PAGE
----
A telescope in Chile recently imaged one of the brightest spots at the core of the Milky Way, beautifully illustrating a star cluster and its neighboring dark nebula. The latter offers a stunning contrast for the billions of stars present in this patch of our galaxy.

Billions of glowing stars from the brightest part of the Milky Way have been imaged this photo. At it's center lies a contrasting pair - a star cluster and a dark nebula. (c) ESO

Billions of glowing stars from the brightest part of the Milky Way have been imaged this photo. At it’s center lies a contrasting pair – a star cluster and a dark nebula. (c) ESO

This fantastic view was made possible using the Wide Field Imager from ESO’s La Silla Observatory in Chile. This particular patch is called the  the Large Sagittarius Star Cloud, located in the the constellation of Sagittarius (The Archer), and is one of the  richest star fields in the whole sky.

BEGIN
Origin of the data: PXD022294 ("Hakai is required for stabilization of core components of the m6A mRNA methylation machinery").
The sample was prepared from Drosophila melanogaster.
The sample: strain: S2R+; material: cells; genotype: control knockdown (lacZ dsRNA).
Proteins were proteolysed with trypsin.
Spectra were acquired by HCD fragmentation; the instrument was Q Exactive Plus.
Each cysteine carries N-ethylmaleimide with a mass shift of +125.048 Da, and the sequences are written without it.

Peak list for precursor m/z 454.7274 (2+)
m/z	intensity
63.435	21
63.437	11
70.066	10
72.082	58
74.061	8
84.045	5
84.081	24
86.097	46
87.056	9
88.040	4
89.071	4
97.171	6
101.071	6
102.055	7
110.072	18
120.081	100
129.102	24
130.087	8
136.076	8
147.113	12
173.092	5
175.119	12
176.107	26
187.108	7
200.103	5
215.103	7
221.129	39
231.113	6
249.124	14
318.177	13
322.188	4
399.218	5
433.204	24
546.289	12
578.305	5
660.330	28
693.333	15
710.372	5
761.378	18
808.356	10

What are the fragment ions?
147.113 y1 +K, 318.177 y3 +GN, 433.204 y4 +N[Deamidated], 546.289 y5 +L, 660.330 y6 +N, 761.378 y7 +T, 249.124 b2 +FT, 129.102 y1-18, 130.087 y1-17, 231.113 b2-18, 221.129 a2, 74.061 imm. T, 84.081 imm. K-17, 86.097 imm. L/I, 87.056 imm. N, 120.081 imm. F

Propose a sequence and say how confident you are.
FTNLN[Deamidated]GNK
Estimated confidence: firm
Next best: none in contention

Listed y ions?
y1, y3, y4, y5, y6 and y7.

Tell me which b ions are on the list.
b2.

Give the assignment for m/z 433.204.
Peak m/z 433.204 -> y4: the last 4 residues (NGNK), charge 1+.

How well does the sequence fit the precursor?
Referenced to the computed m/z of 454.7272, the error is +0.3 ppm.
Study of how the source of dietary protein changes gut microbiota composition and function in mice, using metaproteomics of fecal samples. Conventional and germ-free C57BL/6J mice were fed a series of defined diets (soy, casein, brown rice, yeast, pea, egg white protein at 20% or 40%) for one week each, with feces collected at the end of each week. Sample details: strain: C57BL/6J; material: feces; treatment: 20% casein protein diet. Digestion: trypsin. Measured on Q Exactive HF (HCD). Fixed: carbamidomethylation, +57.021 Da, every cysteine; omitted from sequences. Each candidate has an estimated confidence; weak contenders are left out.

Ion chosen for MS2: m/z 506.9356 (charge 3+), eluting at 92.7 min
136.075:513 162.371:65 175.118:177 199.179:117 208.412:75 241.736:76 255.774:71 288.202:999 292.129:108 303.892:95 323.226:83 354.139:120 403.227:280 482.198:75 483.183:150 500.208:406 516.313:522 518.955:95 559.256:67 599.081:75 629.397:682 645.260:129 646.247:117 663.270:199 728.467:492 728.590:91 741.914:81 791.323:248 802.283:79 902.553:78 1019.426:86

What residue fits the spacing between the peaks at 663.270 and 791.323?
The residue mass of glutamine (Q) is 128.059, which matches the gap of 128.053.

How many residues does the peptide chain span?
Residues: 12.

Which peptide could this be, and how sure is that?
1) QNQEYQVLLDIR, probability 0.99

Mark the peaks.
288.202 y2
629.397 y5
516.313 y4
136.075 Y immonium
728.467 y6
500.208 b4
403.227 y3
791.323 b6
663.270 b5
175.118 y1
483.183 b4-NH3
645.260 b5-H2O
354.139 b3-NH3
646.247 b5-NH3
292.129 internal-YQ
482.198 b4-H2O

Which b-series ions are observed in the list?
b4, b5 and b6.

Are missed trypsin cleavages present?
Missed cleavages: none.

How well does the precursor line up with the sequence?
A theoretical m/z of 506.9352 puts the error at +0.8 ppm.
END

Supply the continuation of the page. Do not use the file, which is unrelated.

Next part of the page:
A small, isolated dark area, described as “a drop of ink on the luminous sky” by U.S. astronomer Edward Emerson Barnard, who discovered it in 1913, sits in the middle of the image. This is a dark nebula called Barnard 86, that’s made out of small dust grains that scatter and block starlight, letting the region appear opaque.

The brightest object in the photo is actually a star cluster – a group of gravitationally bound stars that can be by the thousands in number- called NGC 6520.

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